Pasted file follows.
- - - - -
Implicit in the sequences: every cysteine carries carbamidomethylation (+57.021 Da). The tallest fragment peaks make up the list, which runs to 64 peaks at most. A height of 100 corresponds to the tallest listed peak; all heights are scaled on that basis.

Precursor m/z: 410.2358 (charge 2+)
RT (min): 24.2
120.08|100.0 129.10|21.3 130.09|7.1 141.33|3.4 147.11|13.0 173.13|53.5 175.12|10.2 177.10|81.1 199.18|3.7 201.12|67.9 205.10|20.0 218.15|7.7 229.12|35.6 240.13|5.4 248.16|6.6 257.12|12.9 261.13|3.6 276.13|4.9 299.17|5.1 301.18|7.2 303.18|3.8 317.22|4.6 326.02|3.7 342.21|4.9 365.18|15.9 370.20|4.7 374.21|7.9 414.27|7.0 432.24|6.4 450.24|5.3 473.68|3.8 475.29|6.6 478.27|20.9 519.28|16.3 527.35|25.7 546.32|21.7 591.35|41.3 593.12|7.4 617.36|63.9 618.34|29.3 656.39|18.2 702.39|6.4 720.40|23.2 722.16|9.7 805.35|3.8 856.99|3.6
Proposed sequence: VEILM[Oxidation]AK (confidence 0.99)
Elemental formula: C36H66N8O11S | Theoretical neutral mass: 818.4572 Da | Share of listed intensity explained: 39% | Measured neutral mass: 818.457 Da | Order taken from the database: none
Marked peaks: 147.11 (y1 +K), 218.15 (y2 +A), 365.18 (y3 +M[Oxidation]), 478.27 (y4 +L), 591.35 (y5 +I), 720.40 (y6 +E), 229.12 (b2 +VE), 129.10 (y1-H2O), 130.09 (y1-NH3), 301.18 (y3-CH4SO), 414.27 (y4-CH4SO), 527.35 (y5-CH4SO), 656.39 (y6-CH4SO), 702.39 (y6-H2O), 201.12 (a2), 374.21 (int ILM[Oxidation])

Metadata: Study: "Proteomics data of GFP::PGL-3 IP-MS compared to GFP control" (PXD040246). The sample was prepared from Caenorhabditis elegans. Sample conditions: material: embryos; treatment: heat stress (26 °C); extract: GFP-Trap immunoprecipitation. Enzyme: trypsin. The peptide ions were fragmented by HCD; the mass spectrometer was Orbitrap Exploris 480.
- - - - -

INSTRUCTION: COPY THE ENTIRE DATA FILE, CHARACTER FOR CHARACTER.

Implicit in the sequences: every cysteine carries carbamidomethylation (+57.021 Da). The tallest fragment peaks make up the list, which runs to 64 peaks at most. A height of 100 corresponds to the tallest listed peak; all heights are scaled on that basis.

Precursor m/z: 410.2358 (charge 2+)
RT (min): 24.2
120.08|100.0 129.10|21.3 130.09|7.1 141.33|3.4 147.11|13.0 173.13|53.5 175.12|10.2 177.10|81.1 199.18|3.7 201.12|67.9 205.10|20.0 218.15|7.7 229.12|35.6 240.13|5.4 248.16|6.6 257.12|12.9 261.13|3.6 276.13|4.9 299.17|5.1 301.18|7.2 303.18|3.8 317.22|4.6 326.02|3.7 342.21|4.9 365.18|15.9 370.20|4.7 374.21|7.9 414.27|7.0 432.24|6.4 450.24|5.3 473.68|3.8 475.29|6.6 478.27|20.9 519.28|16.3 527.35|25.7 546.32|21.7 591.35|41.3 593.12|7.4 617.36|63.9 618.34|29.3 656.39|18.2 702.39|6.4 720.40|23.2 722.16|9.7 805.35|3.8 856.99|3.6
Proposed sequence: VEILM[Oxidation]AK (confidence 0.99)
Elemental formula: C36H66N8O11S | Theoretical neutral mass: 818.4572 Da | Share of listed intensity explained: 39% | Measured neutral mass: 818.457 Da | Order taken from the database: none
Marked peaks: 147.11 (y1 +K), 218.15 (y2 +A), 365.18 (y3 +M[Oxidation]), 478.27 (y4 +L), 591.35 (y5 +I), 720.40 (y6 +E), 229.12 (b2 +VE), 129.10 (y1-H2O), 130.09 (y1-NH3), 301.18 (y3-CH4SO), 414.27 (y4-CH4SO), 527.35 (y5-CH4SO), 656.39 (y6-CH4SO), 702.39 (y6-H2O), 201.12 (a2), 374.21 (int ILM[Oxidation])

Metadata: Study: "Proteomics data of GFP::PGL-3 IP-MS compared to GFP control" (PXD040246). The sample was prepared from Caenorhabditis elegans. Sample conditions: material: embryos; treatment: heat stress (26 °C); extract: GFP-Trap immunoprecipitation. Enzyme: trypsin. The peptide ions were fragmented by HCD; the mass spectrometer was Orbitrap Exploris 480.